Project Details


DESCRIPTION (Adapted from Applicants Abstract): Mammalian heart development involves an extraordinarily intricate set of processes that include cellular proliferation, migration, and differentiation. Growth factors have been localized to myocardial cells during many of these events. However, the precise function and mechanism of these factors during early embryonic cardiac development, as well as the ramifications of disturbances in the expression of these growth factors, are not known. This laboratory has examined the role of endogenous opioid systems in cardiac development, and found that acute opioid antagonist blockade by naltrexone (NTX) resulted in increases in DNA synthesis in epicardial and myocardial cells of the ventricles and atria in neonatal rat heart. Chronic exposure to NTX for 10 days resulted in increases in weight and size of the heart, as well as enhanced DNA synthesis. Moreover, they have identified [Met5]-enkephalin (termed the opioid growth factor (OGF)), as a potent inhibitor of DNA synthesis in both embryonic and neonatal heart. Preliminary evidence suggests the presence of both OGF and its receptor (zeta) in heart tissue. The hypothesis of this application is that endogenous opioid systems regulate cardiac development. These studies will examine the role of endogenous opioid systems in embryonic and postnatal heart development using NTX to disrupt the tonic interaction of opioids and opioid receptors. Specific aims include: 1) define the role of the endogenous opioid system on cardiac growth using [3H]-thymidine incorporation and autoradiography; and 2) explore the ramifications of chronic exposure to NTX during prenatal and postnatal life on cardiac morphology. This application also will focus on one opioid growth factor known to regulate cardiogenesis (OGF). Additional specific aims in this area include: 3) determine the temporal and spatial distribution of OGF by immunocytochemistry and radioimmunoassay, and prohormone gene expression by Northern blot analysis and in situ hybridization. 4) assess the biochemical characteristics of the zeta opioid receptor in the developing rat heart using receptor binding assays, and the presence and distribution of binding sites by in vitro autoradiography; and 5) ascertain the direct influence of OGF and NTX on growth of neonatal ventricular myocardium using tissue culture. These data will contribute to our knowledge of basic cardiac biology, and will examine the influence of endogenous opioid systems in regard to heart development and dysmorphogenesis.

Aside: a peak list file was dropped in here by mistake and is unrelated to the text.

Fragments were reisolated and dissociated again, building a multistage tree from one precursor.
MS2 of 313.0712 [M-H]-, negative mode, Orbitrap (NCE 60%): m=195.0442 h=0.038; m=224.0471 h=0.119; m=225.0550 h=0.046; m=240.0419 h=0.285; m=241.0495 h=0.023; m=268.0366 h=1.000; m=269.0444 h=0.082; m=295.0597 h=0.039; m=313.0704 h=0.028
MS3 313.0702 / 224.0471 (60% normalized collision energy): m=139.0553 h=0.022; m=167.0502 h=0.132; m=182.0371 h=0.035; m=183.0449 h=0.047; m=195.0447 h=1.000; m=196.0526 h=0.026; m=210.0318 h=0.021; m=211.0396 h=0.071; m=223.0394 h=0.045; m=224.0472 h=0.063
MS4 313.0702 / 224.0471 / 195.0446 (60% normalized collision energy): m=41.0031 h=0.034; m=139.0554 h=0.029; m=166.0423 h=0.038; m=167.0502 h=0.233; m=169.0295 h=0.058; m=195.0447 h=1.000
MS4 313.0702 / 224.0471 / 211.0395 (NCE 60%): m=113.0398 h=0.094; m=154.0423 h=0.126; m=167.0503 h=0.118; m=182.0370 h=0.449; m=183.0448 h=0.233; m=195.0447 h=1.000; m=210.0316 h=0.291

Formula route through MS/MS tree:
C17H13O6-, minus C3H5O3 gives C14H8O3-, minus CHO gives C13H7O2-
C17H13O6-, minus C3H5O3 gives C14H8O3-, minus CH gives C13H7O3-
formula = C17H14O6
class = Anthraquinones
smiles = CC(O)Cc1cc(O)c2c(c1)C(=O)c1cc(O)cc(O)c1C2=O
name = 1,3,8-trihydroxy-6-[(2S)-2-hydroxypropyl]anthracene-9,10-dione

Effective start/end date1/1/9412/31/00


  • National Heart, Lung, and Blood Institute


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